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Mayor recommends freezing Council Tax bill for fifth year running

  • Mayor proposes freeze to precept in recognition of cost-of-living pressures on households
  • Easing pressure on local councils with a below inflation rise in Transport Levy
  • Budget will support investment in bus network and reaching net zero by 2040

Liverpool City Region Mayor Steve Rotheram has recommended to freeze the regional Council Tax precept for a fifth consecutive year to ease the ongoing cost-of-living pressure on local residents.

The Mayor has also announced proposals to invest in the region’s transport network, deliver bus franchising, create jobs and help achieve the region’s target to reach net zero by 2040 at the latest.

The budget, to be considered at next week’s Combined Authority meeting, acknowledges the pressures that inflation and high energy costs are placing on local residents, the public sector and the wider economy.

Steve Rotheram, Mayor of the Liverpool City Region, said:

“As Mayor, it’s my duty to ensure that every penny we spend not only delivers value for money, but positively impacts the communities I am so proud to represent. It’s not lost on me that households across our area have seen their budgets stretched to breaking point over the last few years and we’re continuing to do what we can to protect them from the worst excesses of the cost-of-living crisis, including freezing the council tax precept for the fifth consecutive year.

“Despite a challenging economic climate and 14 years of biting austerity, I’m confident that our region is moving towards a brighter future. From taking back control of our buses, to giving thousands of people the skills they need to get the jobs we are creating, and accelerating our transition to net zero – we’re diversifying our economy and investing in our people to put them in the best possible place to grow and thrive.”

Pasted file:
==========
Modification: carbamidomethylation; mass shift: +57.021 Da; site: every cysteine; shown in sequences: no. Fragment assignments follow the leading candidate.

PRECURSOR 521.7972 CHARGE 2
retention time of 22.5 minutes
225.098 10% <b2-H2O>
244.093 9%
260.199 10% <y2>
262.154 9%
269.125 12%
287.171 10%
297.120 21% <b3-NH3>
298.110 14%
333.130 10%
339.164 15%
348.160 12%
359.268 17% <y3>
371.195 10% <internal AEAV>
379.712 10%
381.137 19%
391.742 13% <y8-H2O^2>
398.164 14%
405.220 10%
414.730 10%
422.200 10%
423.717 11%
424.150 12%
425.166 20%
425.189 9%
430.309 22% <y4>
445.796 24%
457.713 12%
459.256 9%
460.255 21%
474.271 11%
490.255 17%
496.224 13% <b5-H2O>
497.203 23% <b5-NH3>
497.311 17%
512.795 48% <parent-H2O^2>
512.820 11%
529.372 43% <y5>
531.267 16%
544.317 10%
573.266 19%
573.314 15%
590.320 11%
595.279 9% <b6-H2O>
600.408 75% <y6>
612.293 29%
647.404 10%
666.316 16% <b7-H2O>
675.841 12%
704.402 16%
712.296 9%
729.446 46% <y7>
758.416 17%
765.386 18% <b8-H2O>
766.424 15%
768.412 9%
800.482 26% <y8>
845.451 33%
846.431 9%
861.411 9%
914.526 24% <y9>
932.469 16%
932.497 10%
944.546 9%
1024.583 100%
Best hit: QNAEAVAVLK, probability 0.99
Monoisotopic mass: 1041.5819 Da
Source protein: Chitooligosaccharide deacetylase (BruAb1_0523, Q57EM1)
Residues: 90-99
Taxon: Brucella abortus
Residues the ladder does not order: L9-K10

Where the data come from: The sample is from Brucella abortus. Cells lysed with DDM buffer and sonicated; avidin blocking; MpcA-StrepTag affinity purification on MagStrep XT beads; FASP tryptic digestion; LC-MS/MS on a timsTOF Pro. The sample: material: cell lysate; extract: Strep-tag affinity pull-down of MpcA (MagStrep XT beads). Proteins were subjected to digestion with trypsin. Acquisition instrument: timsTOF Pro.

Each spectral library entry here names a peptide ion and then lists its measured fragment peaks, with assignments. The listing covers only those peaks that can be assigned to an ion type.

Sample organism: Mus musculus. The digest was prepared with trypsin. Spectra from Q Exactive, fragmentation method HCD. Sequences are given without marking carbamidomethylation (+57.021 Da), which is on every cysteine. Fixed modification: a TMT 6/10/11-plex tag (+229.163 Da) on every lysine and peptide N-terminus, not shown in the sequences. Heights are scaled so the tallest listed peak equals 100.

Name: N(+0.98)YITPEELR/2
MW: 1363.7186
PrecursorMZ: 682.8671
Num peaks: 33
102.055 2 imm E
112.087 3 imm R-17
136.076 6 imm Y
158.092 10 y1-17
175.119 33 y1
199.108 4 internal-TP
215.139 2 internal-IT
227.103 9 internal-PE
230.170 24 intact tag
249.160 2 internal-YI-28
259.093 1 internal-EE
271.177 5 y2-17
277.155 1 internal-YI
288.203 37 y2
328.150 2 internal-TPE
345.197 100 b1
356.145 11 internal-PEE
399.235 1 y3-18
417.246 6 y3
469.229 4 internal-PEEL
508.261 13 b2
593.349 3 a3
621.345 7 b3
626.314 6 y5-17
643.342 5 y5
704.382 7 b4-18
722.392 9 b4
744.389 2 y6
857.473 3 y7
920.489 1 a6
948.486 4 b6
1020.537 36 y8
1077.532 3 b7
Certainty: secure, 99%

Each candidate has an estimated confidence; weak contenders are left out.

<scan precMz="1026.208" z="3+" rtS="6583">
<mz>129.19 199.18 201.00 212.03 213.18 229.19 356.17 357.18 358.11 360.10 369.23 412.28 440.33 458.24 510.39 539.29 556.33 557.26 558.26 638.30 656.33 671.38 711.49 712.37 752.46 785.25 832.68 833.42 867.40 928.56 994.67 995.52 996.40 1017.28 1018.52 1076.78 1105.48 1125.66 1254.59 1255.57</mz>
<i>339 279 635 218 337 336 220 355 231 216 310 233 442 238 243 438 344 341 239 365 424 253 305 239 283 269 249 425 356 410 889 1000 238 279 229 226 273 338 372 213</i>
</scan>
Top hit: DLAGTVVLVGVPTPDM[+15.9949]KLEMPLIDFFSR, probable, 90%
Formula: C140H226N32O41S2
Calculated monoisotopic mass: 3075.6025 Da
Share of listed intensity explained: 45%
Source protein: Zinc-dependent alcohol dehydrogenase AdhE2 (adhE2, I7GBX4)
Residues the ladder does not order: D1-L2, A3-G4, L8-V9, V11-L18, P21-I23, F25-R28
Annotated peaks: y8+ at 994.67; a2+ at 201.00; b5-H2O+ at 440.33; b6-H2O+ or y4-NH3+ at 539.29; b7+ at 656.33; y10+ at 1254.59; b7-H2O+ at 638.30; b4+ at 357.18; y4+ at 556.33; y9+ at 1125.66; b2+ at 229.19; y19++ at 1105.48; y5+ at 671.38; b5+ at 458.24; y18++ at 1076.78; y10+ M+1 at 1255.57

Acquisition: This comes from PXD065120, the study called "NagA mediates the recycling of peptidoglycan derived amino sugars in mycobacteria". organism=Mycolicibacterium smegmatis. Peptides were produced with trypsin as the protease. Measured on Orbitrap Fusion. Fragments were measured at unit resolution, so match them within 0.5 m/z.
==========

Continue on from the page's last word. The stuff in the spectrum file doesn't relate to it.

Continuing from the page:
Most council tax payers across the city region will pay a Band A Council Tax rate of £12.67 per year – around £1.05 per month.

Despite inflationary pressures particularly affecting bus services, the increase to the Transport Levy, paid by the local authorities to support operational transport activities, has been kept significantly below the level of inflation, with a 3% rise recommended. This is in recognition of the parlous state of local government finances after 14 years of central government cuts, which have disproportionately impacted areas in the Liverpool City Region.

Last year’s interventions saw bus fares capped at £2, support for households to write off more than £3m of personal debts and staging Eurovision in partnership with Liverpool City Council, which is estimated to have added £55m to the local economy.

Improving bus services is high on the agenda with £6.8m earmarked to support the move to take back control of the region’s bus network – which would give the public sector the power to determine routes, fares and timetables.

Delivering a franchised bus network is central to building the region’s London-style transport network, which includes £70m invested in active travel infrastructure, that will make travel faster, cheaper, cleaner and more reliable.

More than £46m has been earmarked to continue providing the most generous concessionary travel scheme outside of the capital. City region residents are entitled to receive their travel passes when they turn 60 – a full 7 years ahead of the national scheme. There are also discount schemes that help young people, apprentices and people with disabilities to benefit from fare reductions or to travel for free.

The coming year will see further investment across the region’s freeport and innovation Zone areas. It is hoped that these developments, at sites across the city region, will help to attract new inward investment and create well-paid, secure jobs for local people.

The budget also emphasises moves to help the city region reach its target to be net zero carbon by 2040, with ongoing investment in developing the Mersey Tidal Power project, and delivery of its housing retrofit programme, which is investing more than £100m in fitting energy efficient measures to around 10,000 homes. £350,000 is also identified to continue the Mayor’s Community Environment Fund for another year and a further £300,000 to support Wirral’s year in the cultural spotlight as Borough of Culture.

Ensuring that the region’s residents and businesses have the right skills to prosper continues to be a priority, with £54m expected to deliver adult education, and support for individuals in long-term unemployment via Households into Work.

The budget also identifies how the authority will ensure a balanced and sustainable budget in the years to come, while continuing to deliver on its priorities, with around £4m savings identified through modernising how the authority operates.